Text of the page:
Similarly, the blue-skinned woman displays the words ‘Once Upon a Time’ and ‘Girls Just Wanna Have Fun’, along with images of damsels in distress and a figure who I think is a Golden Age Wonder Woman.  These illustrate the various influential sources that shape women’s innermost desires, their expectations of their societal roles, as well as providing points of difference.  This is achieved with a sense of irreverence and whimsy, and Mitchell essentially twists portraiture on its head: rather than solely showing the symbols of wealth, power and status, she instead reveals things that we perhaps don’t want people to see.

You can easily spend half an hour staring at a work, looking at each image and searching the recesses of your mind for the original source – kind of like combing through designs at a tattoo parlour.  There is level of transference with Mitchell’s works: she lays out clues, and asks the viewer to complete the work with our own narratives and interpretations of the images lain before them.

Sam Mitchell will be giving an artist talk on Saturday 15th February at 11am, be sure not to miss it!

Though this post is mainly about Sam Mitchell’s exhibition, I couldn’t help but pop into the other rooms and look at works by the latest graduates.  Curated again by Ms. Wallace, Auckland’s various art schools are well represented and the exhibition showcases the varying media used.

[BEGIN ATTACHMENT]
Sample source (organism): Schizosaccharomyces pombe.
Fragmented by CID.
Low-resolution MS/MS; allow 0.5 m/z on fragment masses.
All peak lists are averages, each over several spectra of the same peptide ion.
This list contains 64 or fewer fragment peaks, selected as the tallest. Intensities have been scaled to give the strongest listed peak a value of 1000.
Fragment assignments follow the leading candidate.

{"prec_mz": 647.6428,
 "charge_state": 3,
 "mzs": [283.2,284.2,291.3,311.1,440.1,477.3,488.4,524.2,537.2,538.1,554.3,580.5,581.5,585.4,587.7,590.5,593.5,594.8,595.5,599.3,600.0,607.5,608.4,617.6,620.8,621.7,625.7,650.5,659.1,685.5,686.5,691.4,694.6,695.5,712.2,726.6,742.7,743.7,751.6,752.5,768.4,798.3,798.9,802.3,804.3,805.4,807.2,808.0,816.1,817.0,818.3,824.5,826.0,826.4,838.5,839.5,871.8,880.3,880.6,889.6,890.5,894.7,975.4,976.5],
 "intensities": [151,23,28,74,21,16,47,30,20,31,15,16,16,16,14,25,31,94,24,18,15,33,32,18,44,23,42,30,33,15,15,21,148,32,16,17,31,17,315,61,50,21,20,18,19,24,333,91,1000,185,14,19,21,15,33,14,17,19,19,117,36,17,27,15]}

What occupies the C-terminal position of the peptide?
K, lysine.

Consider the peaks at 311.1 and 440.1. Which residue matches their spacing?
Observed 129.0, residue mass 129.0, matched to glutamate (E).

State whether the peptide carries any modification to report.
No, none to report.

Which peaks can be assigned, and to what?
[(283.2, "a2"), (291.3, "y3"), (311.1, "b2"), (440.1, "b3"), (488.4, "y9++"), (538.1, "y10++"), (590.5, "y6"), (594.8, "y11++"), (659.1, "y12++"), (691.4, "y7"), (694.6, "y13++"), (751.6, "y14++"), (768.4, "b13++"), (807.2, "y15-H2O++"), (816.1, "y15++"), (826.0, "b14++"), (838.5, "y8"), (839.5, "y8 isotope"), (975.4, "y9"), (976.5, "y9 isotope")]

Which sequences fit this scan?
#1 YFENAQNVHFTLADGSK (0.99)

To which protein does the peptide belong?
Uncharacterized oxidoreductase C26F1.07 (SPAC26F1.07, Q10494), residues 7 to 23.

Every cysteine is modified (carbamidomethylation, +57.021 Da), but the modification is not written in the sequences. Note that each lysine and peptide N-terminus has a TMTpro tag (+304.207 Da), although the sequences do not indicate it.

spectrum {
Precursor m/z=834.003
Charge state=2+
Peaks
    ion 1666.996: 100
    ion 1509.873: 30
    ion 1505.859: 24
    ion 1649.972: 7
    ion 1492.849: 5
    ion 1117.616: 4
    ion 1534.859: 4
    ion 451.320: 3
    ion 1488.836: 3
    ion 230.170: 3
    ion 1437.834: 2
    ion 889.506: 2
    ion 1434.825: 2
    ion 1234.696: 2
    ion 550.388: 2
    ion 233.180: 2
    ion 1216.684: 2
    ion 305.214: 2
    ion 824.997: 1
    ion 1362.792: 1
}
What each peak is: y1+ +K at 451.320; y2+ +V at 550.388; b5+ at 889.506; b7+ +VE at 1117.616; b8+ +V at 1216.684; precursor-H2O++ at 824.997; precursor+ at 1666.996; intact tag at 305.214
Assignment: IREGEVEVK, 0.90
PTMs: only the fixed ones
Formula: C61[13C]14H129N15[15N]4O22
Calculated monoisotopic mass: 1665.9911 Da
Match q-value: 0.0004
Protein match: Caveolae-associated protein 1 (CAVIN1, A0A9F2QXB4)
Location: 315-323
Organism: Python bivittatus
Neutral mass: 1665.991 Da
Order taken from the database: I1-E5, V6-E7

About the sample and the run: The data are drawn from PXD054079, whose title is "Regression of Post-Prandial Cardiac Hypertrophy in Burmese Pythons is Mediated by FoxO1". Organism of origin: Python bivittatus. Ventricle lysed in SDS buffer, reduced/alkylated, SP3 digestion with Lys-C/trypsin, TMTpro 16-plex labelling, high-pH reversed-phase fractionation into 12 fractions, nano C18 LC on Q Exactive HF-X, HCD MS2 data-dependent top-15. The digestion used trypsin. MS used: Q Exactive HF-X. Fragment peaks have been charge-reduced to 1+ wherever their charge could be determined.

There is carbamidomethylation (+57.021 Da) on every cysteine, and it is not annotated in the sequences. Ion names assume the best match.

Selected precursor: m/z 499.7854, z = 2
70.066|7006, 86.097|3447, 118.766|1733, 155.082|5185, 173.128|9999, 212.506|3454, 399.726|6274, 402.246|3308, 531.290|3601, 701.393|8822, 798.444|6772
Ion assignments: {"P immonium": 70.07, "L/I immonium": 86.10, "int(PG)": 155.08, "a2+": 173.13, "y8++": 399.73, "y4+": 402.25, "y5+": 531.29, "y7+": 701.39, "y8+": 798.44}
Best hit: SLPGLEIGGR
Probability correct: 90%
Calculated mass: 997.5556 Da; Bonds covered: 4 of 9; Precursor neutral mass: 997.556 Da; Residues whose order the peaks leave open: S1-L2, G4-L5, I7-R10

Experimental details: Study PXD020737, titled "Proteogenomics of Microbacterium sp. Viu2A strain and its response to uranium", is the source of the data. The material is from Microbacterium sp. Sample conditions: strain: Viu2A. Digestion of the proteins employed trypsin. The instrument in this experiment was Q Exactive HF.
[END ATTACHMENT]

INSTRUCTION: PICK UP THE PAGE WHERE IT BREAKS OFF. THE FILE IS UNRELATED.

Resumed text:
The standout work from this exhibition would be Paula Schaafhausen’s Tuvalu (2013).   It features eight statues of the Polynesian god Tagaloa, and each are hand moulded from coconut oil and koko (pure cocoa).  You will smell this work before you see it, and the fact that they look like white and dark chocolate is very appealing 🙂  Over the six week duration of the exhibition, they will gradually melt into oblivion, affected by time and temperature.  Their melting represents the disappearing islands of Tuvalu due to rising sea levels.  The alluring scent of coconut and cocoa will linger in the air, and along with a mass of marbled liquid, will be all that remains of this installation.

I liked the ephemeral nature of this work, and found Schaafhausen’s message to be effectively conveyed.  I have visited the work on two separate occasions, and already found myself mourning their disintegration.  Every viewer’s experience of this work will be different – they may be indeterminate blobs by the time you visit them, and you would have missed the intricately formed Tagaloas in their full glory.  It’s also quite a funny work, as the first to melt is a certain part of the human anatomy 😛

The first link is Tuvalu on the evening of the exhibition opening, the second the day after:

http://www.artsdiary.co.nz/bt48/1318/13.html

http://www.artsdiary.co.nz/bt48/1318/14.html

There are many intriguing works in the New Grads Show, do check it out 😀

First is Last, Last is First and the New Grads Show is on at Corban Estate Arts Centre, Henderson until Sunday 2nd March 2014. There will be a Kids Art Workshop relating to the New Grads Show on Saturday 22nd February, 11am.

Enjoy!

M.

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One thought on “Sam Mitchell’s First is Last, Last is First (and a little on the New Grads Show)

  1. Pingback: One of Us Cannot Be Wrong by Sam Mitchell | Raven about Art